In a recent Freedom of Information request made to the DVLA, it was disclosed that 10,797 new drivers had their driving licence revoked in 2012. New drivers are classified as those who have held their full UK licence for less than two years. If they accumulate six penalty points or more on their licence within these first two years then their licence is automatically revoked. No disqualification is imposed, however they must re-take both their theory and practical tests.
The figures show that more than half of the drivers who had their licence revoked were convicted of driving without insurance; the second most common offence was speeding. It has often been said that new drivers are forgoing insurance due to the prohibitive costs involved and these figures would seem to corroborate that claim. It should however be pointed out that this offence is by no means restricted to younger drivers and there are currently no figures showing exactly how many drivers are convicted of driving without insurance.
These figures may also be skewed as it only requires one conviction of no insurance to cause a new driver’s licence to be revoked as the minimum penalty for this offence is six points. On the other hand speeding can carry anything between three and six points, therefore a number of drivers who get caught speeding on only one occasion will not have their licence revoked unless it is a particularly high speed.
The Association of British Insurers has also pointed to the advances of technology as a reason for the large number of people being caught and convicted of the offence. Scott Pendry of the ABI said: “Due to advances in technology, people driving uninsured are being identified in a much better way. So if they are not on the central database showing they are insured, they will face severe ramifications.” Many police cars now have on board cameras which will automatically inform them if a car does not have a valid insurance policy in place.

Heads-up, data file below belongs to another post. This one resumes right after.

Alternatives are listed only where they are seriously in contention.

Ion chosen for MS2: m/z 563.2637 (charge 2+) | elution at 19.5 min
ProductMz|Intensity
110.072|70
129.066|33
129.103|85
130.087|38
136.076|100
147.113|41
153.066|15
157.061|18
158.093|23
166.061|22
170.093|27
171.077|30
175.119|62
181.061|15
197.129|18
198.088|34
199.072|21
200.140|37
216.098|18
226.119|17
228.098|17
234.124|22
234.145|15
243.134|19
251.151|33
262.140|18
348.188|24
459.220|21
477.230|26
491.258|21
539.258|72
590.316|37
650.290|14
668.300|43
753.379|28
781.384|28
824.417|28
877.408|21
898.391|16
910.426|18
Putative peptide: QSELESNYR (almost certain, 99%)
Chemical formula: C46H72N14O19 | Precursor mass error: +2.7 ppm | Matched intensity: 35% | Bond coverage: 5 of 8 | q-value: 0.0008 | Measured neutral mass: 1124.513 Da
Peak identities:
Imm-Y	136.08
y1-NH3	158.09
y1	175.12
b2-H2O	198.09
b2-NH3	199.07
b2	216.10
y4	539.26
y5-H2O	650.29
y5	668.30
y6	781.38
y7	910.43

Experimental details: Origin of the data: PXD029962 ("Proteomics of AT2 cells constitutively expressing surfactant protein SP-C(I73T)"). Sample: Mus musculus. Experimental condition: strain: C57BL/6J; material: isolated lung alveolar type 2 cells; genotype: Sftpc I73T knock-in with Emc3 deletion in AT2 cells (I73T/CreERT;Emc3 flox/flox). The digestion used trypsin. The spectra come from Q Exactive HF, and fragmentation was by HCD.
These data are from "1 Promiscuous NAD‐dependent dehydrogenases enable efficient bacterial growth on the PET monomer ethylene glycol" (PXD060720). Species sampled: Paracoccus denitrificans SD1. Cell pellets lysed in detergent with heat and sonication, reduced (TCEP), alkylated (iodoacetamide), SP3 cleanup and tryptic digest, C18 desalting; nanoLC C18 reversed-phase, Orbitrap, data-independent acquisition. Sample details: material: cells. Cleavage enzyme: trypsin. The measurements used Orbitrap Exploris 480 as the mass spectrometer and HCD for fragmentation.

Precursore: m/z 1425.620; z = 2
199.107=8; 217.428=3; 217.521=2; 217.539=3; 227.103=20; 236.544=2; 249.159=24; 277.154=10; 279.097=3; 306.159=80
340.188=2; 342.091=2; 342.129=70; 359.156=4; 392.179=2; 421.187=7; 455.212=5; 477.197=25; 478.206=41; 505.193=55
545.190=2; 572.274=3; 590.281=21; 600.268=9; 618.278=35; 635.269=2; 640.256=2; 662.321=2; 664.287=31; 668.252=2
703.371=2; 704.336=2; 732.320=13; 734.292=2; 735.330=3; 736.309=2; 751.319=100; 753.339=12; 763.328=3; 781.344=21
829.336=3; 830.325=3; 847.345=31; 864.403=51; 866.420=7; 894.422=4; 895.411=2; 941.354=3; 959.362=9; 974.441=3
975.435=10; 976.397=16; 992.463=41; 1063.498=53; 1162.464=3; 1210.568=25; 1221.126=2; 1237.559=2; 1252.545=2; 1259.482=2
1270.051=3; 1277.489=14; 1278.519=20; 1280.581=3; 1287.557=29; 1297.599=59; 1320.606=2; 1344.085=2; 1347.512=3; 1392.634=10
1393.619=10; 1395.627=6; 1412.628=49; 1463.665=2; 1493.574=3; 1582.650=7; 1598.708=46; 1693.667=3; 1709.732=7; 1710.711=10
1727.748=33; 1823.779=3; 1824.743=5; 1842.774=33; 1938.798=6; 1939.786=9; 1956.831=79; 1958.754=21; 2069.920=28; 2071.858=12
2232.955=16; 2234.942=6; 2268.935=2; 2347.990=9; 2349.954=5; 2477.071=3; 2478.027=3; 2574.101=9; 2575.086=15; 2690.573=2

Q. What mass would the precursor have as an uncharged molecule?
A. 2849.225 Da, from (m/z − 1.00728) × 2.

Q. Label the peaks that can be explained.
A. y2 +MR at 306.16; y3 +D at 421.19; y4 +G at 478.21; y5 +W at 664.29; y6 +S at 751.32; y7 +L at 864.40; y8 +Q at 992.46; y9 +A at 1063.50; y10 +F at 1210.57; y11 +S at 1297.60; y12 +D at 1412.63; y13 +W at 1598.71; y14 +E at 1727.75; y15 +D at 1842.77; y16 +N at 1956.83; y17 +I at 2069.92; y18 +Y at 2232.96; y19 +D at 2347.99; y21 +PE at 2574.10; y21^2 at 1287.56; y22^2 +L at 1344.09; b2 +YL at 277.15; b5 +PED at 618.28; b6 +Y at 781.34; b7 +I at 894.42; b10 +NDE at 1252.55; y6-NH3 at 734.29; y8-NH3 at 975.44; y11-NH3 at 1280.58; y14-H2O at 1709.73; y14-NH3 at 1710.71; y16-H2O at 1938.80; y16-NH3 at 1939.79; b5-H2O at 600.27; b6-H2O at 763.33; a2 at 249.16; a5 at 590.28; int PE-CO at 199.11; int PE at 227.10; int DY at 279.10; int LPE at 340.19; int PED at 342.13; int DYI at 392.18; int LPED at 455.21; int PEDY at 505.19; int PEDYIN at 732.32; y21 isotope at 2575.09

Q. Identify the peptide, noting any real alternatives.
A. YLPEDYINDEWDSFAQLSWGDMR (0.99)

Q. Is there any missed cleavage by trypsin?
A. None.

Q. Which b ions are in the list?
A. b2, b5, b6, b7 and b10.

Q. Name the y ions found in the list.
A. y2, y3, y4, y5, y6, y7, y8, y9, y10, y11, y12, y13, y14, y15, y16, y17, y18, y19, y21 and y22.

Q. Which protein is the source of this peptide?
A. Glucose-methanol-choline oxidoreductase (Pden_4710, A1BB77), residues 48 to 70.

Not all of these offences are being committed intentionally. Many young drivers are insured on their parents policy and an oversight when taking out a renewal can sometimes mean that they are missed off the policy. There is also a common misconception that if you hold a comprehensive insurance policy, that it enables you to drive other vehicles. This is not always the case and in many instances the policyholder is restricted as to what vehicles they are able to drive.
In some instances, new drivers can avoid having their licence revoked by accepting a short period of disqualification instead. Any offence that carries penalty points also gives the Magistrates the discretion of imposing a disqualification as an alternative. If the offence carries three points this can be as short as a few days, but this does range up to more length disqualification periods depending upon the severity of the offence. Sometimes the Courts can also be reluctant to impose a discretionary disqualification as an alternative to penalty points if they see it as getting away with a less serious punishment.
In some offences a disqualification is mandatory and the Magistrates also have the power to order a driver to re-take their tests. However only 0.6% of the licence revocations were as a result of driving under the influence of drink or drugs. This would seem to indicate that the Courts do not often utilise their powers to order a re-test as well as a disqualification in these circumstances, perhaps believing that the disqualification itself is a serious enough punishment.
By Alex Garner, paralegal in the motoring offences department